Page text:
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Tuesday, December 2, 2008

Polar Bears Under Pressure


A firsthand account documents how rising temperatures in the Arctic are depleting food sources and putting the animals at risk

When we discovered the carcass, we were immediately aware of its implications. It was only a matter of time until the smell would attract scavengers, particularly bears. The small electric fence we used to create a “safe” perimeter around camp seemed pathetically inadequate. It may deter a curious bear, but not one looking for food.

polar bears
We expected to have some exciting days ahead of us. After all, summer is a time of hardship and acute food shortage for polar bears despite the fact that there’s a lot of wildlife around. Geese populate the coastal areas in the hundreds of thousands, but a bear would have to catch one within a few seconds. Otherwise, he’d spend more energy in the chase than he’d get out of the meal. Caribou and Arctic hare shared the small island with us, but not a single bear even attempted to hunt them, as they’re too fleet-footed. Our observations confirm that in summer, there’s almost no food source available to polar bears except for carrion, making them vulnerable when winters get shorter. Many bears haven’t eaten since they came off the ice two months ago. As hungry animals tend to be more short-tempered than the well-fed, this realization increased our apprehension. To make matters worse, polar bears are considered to be very aggressively disposed, by nature, and the only carnivore that will actually hunt men.

I was certain to witness strong competition among the bears for the carcass. My worry was that the aggression between the bears could jump the species barrier. A frustrated animal that was displaced from the whale may direct his anger at an innocent bystander. A beluga is only marginally larger than an adult bull moose, and I’ve watched grizzlies defend a moose carcass violently even at a time when other food sources were available in abundance. If the polar bears lived up to their reputation, the animals should fight for access to food more fiercely than grizzlies.

polar bears
It didn’t take long for the first one to arrive. For two hours, a young female fed nonstop, occasionally lifting her head to scan the area for other bears. Then to our amazement, after having her fill, she moved off, and we didn’t see her again for the rest of the day. In the next 24 hours, one by one, other polar bears showed up until we had 10 around camp. The animals were of all sizes. One huge, obese male could barely walk more than 50 yards without having to sit down to rest, panting heavily. None of the bears showed us any interest, nor was there any squabbling over the meal. Mostly, one bear ate while others waited their turn. At other times, even bears of different sizes would feed shoulder to shoulder. My preconceived image of the polar bear was turning out to be wrong. This wasn’t the animal I had expected to see. If anything, these polar bears were less aggressive than grizzlies.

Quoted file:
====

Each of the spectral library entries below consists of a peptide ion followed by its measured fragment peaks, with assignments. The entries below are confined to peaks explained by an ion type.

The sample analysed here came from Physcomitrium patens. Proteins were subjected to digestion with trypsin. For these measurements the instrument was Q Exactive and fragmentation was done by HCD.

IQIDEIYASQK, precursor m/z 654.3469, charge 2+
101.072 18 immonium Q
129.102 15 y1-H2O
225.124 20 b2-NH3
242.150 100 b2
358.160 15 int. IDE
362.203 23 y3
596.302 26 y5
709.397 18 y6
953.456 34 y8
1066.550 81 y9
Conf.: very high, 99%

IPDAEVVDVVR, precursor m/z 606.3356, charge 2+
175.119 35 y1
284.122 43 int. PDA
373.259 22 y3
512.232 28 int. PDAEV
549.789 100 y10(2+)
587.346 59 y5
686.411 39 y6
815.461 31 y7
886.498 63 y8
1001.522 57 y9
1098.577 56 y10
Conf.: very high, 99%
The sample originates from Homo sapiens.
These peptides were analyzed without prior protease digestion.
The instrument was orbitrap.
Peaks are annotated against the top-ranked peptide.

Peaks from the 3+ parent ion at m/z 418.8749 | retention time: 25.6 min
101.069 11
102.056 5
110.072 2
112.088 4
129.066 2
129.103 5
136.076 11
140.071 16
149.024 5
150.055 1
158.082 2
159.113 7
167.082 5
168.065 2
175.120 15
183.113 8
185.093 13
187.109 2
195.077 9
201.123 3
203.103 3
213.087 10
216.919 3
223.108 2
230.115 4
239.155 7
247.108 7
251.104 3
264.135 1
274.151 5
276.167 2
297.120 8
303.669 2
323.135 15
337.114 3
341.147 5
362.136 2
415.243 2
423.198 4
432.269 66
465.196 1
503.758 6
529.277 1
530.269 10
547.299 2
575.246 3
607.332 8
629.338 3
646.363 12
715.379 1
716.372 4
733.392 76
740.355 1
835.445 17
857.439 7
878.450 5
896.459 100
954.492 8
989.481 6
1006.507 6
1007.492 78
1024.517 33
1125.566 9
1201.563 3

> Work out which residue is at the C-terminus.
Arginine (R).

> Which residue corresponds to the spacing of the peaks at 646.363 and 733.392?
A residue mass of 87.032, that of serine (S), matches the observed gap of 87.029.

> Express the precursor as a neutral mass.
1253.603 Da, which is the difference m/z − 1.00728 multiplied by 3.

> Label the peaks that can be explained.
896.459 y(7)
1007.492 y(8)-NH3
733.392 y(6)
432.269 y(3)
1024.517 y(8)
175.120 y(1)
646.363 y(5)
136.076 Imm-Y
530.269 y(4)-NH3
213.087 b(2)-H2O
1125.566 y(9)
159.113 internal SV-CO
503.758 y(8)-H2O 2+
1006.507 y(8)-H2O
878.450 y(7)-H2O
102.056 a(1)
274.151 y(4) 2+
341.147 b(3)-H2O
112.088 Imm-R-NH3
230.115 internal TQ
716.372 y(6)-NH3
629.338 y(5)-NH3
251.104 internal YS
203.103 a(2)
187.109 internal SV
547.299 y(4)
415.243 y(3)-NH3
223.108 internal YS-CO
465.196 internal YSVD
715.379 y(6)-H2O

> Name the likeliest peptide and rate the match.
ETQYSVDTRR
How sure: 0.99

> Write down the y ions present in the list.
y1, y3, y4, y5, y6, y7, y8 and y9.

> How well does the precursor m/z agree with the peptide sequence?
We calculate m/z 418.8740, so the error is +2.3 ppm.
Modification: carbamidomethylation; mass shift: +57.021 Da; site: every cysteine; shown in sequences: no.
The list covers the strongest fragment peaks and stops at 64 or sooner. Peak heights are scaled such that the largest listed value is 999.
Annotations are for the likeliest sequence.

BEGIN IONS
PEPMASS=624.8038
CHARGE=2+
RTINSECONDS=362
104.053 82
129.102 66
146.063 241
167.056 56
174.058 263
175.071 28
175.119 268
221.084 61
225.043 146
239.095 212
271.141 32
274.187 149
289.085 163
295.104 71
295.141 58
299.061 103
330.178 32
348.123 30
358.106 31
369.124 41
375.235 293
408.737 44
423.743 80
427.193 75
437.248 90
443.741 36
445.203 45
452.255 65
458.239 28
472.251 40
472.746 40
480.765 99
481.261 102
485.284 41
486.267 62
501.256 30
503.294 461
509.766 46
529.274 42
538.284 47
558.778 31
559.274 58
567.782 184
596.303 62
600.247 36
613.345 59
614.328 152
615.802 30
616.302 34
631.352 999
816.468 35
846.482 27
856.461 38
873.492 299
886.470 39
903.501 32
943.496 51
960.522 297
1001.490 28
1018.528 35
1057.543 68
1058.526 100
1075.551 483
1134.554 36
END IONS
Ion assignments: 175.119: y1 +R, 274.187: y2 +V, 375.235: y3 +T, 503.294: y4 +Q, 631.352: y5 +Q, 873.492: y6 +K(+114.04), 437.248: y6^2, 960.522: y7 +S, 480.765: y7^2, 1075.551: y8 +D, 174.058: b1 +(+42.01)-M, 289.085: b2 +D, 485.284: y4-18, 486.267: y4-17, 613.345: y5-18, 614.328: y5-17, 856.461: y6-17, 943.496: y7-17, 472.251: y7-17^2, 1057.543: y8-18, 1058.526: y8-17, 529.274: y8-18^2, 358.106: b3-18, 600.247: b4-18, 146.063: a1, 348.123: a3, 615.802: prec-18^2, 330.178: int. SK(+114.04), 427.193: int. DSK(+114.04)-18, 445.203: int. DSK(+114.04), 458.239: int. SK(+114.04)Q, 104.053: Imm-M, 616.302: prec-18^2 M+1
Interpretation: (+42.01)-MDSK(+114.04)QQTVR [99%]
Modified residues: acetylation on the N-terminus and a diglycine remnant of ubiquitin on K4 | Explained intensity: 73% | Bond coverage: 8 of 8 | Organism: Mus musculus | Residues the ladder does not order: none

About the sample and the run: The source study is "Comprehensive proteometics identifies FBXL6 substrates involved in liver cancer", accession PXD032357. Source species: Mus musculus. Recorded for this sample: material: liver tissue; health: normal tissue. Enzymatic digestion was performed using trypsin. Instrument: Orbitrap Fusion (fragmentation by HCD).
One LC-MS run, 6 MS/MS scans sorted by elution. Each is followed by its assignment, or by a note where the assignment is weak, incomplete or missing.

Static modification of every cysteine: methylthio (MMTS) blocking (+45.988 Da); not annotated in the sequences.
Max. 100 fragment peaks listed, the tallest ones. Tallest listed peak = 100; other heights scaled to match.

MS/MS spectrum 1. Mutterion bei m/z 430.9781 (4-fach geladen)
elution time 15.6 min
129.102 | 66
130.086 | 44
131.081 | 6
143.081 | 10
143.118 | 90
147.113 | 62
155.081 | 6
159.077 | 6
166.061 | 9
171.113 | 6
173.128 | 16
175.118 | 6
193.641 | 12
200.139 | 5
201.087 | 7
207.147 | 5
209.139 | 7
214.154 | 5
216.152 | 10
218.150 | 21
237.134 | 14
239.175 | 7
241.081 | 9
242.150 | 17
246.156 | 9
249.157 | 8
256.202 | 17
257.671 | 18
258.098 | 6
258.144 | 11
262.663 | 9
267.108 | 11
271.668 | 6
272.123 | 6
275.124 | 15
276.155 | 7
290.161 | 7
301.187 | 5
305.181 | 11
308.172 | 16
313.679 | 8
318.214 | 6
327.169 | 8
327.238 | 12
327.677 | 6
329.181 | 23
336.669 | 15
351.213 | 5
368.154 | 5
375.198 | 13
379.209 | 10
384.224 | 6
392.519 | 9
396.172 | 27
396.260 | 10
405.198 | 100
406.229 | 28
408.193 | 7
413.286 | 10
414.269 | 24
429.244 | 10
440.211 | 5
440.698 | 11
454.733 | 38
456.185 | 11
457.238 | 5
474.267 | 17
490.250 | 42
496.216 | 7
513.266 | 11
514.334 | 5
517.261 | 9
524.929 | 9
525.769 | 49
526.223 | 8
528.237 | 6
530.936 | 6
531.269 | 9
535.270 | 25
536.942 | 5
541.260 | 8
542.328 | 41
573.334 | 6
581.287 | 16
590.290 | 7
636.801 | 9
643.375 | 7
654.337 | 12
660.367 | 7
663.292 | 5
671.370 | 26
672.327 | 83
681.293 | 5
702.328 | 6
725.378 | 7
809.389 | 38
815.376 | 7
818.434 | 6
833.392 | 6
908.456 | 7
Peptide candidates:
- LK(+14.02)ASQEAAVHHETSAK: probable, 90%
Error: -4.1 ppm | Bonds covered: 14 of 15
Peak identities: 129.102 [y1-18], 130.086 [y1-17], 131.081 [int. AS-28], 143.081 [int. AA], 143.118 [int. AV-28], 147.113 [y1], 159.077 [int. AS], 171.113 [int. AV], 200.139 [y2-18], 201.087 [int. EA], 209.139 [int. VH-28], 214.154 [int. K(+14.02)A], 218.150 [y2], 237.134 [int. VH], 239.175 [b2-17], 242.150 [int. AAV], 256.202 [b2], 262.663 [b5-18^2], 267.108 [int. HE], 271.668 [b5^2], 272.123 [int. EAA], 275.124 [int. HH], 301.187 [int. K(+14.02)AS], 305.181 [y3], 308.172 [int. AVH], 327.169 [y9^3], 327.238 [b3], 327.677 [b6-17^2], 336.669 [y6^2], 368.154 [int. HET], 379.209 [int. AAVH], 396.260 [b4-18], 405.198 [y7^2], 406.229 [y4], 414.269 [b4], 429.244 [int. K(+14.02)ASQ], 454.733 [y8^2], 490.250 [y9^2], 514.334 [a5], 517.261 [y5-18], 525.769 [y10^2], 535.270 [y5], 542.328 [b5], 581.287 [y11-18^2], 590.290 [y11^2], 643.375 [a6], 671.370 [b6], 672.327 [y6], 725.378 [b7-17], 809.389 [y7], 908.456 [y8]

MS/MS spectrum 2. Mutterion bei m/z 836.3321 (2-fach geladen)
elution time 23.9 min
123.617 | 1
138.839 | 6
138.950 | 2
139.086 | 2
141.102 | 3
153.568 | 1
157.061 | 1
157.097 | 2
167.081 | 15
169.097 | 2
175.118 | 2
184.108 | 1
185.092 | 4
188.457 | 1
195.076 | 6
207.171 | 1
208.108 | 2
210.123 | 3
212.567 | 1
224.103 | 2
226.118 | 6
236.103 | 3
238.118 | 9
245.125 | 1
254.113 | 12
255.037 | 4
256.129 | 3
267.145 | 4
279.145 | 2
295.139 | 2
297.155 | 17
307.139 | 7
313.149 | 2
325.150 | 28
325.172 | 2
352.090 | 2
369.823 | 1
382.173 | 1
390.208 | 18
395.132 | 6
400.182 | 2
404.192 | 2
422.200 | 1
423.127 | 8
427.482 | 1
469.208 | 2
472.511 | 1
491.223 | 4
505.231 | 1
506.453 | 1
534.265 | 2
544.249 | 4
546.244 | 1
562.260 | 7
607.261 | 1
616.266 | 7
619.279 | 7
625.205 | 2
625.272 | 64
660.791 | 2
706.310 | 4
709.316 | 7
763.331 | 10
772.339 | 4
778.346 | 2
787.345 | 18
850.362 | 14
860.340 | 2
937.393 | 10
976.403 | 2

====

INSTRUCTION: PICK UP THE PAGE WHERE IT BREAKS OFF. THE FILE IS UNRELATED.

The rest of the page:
By the second day, we left our compound to move among the bears. None of the animals showed any hostility or dominant behavior toward us. The only reaction we evoked was slight avoidance in a few of them. However, to take these animals for granted could quickly become a fatal mistake, a truth that’s driven home a little while later.

We’re now back at camp. The wind is blowing the scent of the dead whale down the coast. At regular intervals, I scan the horizon for new arrivals. I spot a bear when he’s still more than a mile away. His determined step and alert body posture make me uneasy. He’s also within the age group of animals that worries me most. Full adults usually show little interest in man. They know how to live in the Arctic environment. Very young animals in the first years on their own get pushed around by all bears and are usually easy to impress. It’s the nearly full-grown—the bear equivalent of a late teenager—that most often pose problems. They’re big enough to hold their own against other bears, with the exception of dominant males. They like to flex their muscles and, weighing around 700 to 800 pounds, they’re a formidable force. They’re still inquisitive, investigating everything unknown in search for food. They’re almost unstoppable if they have their mind set on something.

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